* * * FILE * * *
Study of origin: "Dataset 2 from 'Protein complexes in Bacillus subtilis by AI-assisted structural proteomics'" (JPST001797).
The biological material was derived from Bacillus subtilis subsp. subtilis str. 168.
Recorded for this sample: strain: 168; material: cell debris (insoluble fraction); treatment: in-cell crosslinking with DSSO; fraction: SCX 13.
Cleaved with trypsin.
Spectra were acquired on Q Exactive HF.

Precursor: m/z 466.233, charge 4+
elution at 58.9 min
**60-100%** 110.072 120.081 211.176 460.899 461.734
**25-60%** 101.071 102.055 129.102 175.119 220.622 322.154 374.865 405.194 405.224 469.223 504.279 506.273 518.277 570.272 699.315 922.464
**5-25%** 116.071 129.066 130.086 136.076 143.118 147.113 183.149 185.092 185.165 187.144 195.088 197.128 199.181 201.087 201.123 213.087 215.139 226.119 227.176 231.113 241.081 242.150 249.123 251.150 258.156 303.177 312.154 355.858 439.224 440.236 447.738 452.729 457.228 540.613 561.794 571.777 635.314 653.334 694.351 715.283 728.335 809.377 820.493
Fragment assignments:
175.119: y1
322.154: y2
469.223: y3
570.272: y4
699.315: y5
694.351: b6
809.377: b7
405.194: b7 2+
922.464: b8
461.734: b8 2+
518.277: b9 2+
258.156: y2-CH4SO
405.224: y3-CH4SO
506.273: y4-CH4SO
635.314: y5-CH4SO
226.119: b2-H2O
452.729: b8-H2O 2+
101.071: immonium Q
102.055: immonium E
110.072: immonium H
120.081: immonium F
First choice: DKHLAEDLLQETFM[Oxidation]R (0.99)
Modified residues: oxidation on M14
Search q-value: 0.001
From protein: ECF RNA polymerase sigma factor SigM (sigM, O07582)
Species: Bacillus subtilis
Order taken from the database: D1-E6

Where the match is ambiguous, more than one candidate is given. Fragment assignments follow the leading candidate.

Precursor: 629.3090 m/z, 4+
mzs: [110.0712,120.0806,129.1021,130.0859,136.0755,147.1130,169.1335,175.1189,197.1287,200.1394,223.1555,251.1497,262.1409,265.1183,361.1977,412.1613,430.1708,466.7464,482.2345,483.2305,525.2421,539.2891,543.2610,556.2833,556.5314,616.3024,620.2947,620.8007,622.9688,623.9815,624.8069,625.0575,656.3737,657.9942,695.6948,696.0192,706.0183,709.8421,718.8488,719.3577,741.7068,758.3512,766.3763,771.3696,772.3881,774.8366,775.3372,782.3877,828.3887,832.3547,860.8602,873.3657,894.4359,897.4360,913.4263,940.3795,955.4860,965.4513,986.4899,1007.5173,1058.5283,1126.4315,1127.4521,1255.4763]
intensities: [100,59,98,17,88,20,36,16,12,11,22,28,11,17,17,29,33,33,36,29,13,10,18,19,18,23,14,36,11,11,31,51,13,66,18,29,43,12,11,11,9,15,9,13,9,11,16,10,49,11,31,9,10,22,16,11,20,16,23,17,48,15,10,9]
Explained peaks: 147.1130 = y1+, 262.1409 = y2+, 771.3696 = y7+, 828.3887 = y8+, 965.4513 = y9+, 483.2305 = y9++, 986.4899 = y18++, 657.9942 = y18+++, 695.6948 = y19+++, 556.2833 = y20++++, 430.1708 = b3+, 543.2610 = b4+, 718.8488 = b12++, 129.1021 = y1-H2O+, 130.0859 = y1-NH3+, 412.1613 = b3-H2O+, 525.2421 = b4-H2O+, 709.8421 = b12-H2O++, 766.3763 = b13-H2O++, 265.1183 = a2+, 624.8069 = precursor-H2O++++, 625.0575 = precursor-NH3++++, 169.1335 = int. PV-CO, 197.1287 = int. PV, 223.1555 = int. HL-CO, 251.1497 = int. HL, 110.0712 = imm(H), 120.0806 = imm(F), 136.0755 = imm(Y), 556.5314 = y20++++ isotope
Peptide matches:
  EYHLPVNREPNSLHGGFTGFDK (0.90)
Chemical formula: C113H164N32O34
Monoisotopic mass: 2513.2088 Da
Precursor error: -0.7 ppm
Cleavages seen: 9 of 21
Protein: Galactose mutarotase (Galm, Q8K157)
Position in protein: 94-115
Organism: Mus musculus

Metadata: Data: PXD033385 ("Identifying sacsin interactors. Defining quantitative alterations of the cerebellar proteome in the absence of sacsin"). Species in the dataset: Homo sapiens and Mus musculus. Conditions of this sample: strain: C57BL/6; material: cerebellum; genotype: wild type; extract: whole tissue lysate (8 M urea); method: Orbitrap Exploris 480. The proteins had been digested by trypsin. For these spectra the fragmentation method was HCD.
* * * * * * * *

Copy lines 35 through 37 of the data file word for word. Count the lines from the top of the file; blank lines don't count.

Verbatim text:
Search q-value: 0.001
From protein: ECF RNA polymerase sigma factor SigM (sigM, O07582)
Species: Bacillus subtilis